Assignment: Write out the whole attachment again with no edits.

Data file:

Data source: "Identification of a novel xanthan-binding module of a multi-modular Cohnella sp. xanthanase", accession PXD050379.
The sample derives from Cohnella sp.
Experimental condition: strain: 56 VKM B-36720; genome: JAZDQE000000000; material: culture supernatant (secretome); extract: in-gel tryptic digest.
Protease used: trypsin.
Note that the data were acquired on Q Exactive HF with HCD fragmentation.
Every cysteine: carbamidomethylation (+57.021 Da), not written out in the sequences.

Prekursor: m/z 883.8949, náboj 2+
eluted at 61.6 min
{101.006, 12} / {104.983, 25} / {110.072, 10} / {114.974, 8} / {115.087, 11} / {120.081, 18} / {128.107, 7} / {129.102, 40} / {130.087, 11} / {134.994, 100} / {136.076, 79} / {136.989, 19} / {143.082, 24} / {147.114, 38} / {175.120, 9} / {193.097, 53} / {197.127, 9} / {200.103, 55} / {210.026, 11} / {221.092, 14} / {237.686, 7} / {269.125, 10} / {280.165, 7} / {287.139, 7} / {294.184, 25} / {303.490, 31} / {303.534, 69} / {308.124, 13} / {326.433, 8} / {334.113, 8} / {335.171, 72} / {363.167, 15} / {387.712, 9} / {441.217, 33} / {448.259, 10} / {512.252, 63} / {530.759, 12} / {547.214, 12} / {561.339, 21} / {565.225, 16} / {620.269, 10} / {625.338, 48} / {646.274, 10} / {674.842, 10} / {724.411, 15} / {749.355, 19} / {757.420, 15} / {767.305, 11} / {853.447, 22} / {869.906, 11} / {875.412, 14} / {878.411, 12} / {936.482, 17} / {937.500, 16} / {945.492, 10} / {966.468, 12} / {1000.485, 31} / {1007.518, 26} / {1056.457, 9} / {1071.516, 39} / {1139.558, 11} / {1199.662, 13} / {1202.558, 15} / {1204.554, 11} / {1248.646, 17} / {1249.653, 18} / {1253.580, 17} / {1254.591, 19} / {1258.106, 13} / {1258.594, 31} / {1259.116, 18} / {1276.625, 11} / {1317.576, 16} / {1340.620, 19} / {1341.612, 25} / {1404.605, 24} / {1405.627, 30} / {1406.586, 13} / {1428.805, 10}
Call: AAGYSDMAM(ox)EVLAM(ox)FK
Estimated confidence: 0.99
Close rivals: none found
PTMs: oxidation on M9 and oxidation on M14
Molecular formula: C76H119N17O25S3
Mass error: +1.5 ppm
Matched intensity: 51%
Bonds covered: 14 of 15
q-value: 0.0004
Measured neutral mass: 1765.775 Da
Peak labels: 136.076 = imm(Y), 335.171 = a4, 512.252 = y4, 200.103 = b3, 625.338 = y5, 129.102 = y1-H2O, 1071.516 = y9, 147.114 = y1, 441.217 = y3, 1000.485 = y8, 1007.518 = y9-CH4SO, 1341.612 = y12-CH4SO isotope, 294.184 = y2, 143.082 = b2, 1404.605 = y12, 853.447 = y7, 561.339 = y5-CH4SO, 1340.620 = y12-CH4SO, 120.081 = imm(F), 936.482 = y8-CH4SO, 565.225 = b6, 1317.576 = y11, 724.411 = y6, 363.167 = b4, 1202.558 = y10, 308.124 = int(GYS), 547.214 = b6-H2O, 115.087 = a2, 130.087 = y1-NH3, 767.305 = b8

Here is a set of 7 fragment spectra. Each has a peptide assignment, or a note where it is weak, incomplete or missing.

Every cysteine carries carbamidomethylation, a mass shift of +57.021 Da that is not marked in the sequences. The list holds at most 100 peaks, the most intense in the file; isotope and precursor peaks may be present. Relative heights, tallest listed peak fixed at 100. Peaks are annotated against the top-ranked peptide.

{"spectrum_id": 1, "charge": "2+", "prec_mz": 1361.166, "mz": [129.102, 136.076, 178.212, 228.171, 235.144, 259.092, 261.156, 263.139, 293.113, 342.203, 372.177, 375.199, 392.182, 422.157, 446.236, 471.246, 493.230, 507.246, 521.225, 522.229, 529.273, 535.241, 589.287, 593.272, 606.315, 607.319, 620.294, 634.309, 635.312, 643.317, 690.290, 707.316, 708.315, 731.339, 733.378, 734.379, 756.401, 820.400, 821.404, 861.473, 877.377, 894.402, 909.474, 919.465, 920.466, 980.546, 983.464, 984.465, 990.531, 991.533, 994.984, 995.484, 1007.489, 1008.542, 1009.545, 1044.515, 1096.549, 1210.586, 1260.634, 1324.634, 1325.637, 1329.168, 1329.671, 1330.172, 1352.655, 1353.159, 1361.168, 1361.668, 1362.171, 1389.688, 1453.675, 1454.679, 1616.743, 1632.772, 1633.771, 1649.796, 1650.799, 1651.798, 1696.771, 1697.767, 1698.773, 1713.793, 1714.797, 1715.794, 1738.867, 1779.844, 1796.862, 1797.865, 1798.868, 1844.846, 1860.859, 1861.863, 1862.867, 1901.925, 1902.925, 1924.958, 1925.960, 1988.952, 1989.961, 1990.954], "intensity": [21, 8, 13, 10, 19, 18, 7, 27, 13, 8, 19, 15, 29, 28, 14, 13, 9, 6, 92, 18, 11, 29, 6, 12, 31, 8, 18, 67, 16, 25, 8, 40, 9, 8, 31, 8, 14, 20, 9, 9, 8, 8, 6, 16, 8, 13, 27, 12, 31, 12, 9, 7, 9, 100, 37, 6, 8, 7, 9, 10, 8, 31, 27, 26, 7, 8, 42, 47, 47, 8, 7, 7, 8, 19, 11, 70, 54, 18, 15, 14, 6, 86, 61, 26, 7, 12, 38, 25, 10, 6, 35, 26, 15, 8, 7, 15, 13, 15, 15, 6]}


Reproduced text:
Data source: "Identification of a novel xanthan-binding module of a multi-modular Cohnella sp. xanthanase", accession PXD050379.
The sample derives from Cohnella sp.
Experimental condition: strain: 56 VKM B-36720; genome: JAZDQE000000000; material: culture supernatant (secretome); extract: in-gel tryptic digest.
Protease used: trypsin.
Note that the data were acquired on Q Exactive HF with HCD fragmentation.
Every cysteine: carbamidomethylation (+57.021 Da), not written out in the sequences.

Prekursor: m/z 883.8949, náboj 2+
eluted at 61.6 min
{101.006, 12} / {104.983, 25} / {110.072, 10} / {114.974, 8} / {115.087, 11} / {120.081, 18} / {128.107, 7} / {129.102, 40} / {130.087, 11} / {134.994, 100} / {136.076, 79} / {136.989, 19} / {143.082, 24} / {147.114, 38} / {175.120, 9} / {193.097, 53} / {197.127, 9} / {200.103, 55} / {210.026, 11} / {221.092, 14} / {237.686, 7} / {269.125, 10} / {280.165, 7} / {287.139, 7} / {294.184, 25} / {303.490, 31} / {303.534, 69} / {308.124, 13} / {326.433, 8} / {334.113, 8} / {335.171, 72} / {363.167, 15} / {387.712, 9} / {441.217, 33} / {448.259, 10} / {512.252, 63} / {530.759, 12} / {547.214, 12} / {561.339, 21} / {565.225, 16} / {620.269, 10} / {625.338, 48} / {646.274, 10} / {674.842, 10} / {724.411, 15} / {749.355, 19} / {757.420, 15} / {767.305, 11} / {853.447, 22} / {869.906, 11} / {875.412, 14} / {878.411, 12} / {936.482, 17} / {937.500, 16} / {945.492, 10} / {966.468, 12} / {1000.485, 31} / {1007.518, 26} / {1056.457, 9} / {1071.516, 39} / {1139.558, 11} / {1199.662, 13} / {1202.558, 15} / {1204.554, 11} / {1248.646, 17} / {1249.653, 18} / {1253.580, 17} / {1254.591, 19} / {1258.106, 13} / {1258.594, 31} / {1259.116, 18} / {1276.625, 11} / {1317.576, 16} / {1340.620, 19} / {1341.612, 25} / {1404.605, 24} / {1405.627, 30} / {1406.586, 13} / {1428.805, 10}
Call: AAGYSDMAM(ox)EVLAM(ox)FK
Estimated confidence: 0.99
Close rivals: none found
PTMs: oxidation on M9 and oxidation on M14
Molecular formula: C76H119N17O25S3
Mass error: +1.5 ppm
Matched intensity: 51%
Bonds covered: 14 of 15
q-value: 0.0004
Measured neutral mass: 1765.775 Da
Peak labels: 136.076 = imm(Y), 335.171 = a4, 512.252 = y4, 200.103 = b3, 625.338 = y5, 129.102 = y1-H2O, 1071.516 = y9, 147.114 = y1, 441.217 = y3, 1000.485 = y8, 1007.518 = y9-CH4SO, 1341.612 = y12-CH4SO isotope, 294.184 = y2, 143.082 = b2, 1404.605 = y12, 853.447 = y7, 561.339 = y5-CH4SO, 1340.620 = y12-CH4SO, 120.081 = imm(F), 936.482 = y8-CH4SO, 565.225 = b6, 1317.576 = y11, 724.411 = y6, 363.167 = b4, 1202.558 = y10, 308.124 = int(GYS), 547.214 = b6-H2O, 115.087 = a2, 130.087 = y1-NH3, 767.305 = b8

Here is a set of 7 fragment spectra. Each has a peptide assignment, or a note where it is weak, incomplete or missing.

Every cysteine carries carbamidomethylation, a mass shift of +57.021 Da that is not marked in the sequences. The list holds at most 100 peaks, the most intense in the file; isotope and precursor peaks may be present. Relative heights, tallest listed peak fixed at 100. Peaks are annotated against the top-ranked peptide.

{"spectrum_id": 1, "charge": "2+", "prec_mz": 1361.166, "mz": [129.102, 136.076, 178.212, 228.171, 235.144, 259.092, 261.156, 263.139, 293.113, 342.203, 372.177, 375.199, 392.182, 422.157, 446.236, 471.246, 493.230, 507.246, 521.225, 522.229, 529.273, 535.241, 589.287, 593.272, 606.315, 607.319, 620.294, 634.309, 635.312, 643.317, 690.290, 707.316, 708.315, 731.339, 733.378, 734.379, 756.401, 820.400, 821.404, 861.473, 877.377, 894.402, 909.474, 919.465, 920.466, 980.546, 983.464, 984.465, 990.531, 991.533, 994.984, 995.484, 1007.489, 1008.542, 1009.545, 1044.515, 1096.549, 1210.586, 1260.634, 1324.634, 1325.637, 1329.168, 1329.671, 1330.172, 1352.655, 1353.159, 1361.168, 1361.668, 1362.171, 1389.688, 1453.675, 1454.679, 1616.743, 1632.772, 1633.771, 1649.796, 1650.799, 1651.798, 1696.771, 1697.767, 1698.773, 1713.793, 1714.797, 1715.794, 1738.867, 1779.844, 1796.862, 1797.865, 1798.868, 1844.846, 1860.859, 1861.863, 1862.867, 1901.925, 1902.925, 1924.958, 1925.960, 1988.952, 1989.961, 1990.954], "intensity": [21, 8, 13, 10, 19, 18, 7, 27, 13, 8, 19, 15, 29, 28, 14, 13, 9, 6, 92, 18, 11, 29, 6, 12, 31, 8, 18, 67, 16, 25, 8, 40, 9, 8, 31, 8, 14, 20, 9, 9, 8, 8, 6, 16, 8, 13, 27, 12, 31, 12, 9, 7, 9, 100, 37, 6, 8, 7, 9, 10, 8, 31, 27, 26, 7, 8, 42, 47, 47, 8, 7, 7, 8, 19, 11, 70, 54, 18, 15, 14, 6, 86, 61, 26, 7, 12, 38, 25, 10, 6, 35, 26, 15, 8, 7, 15, 13, 15, 15, 6]}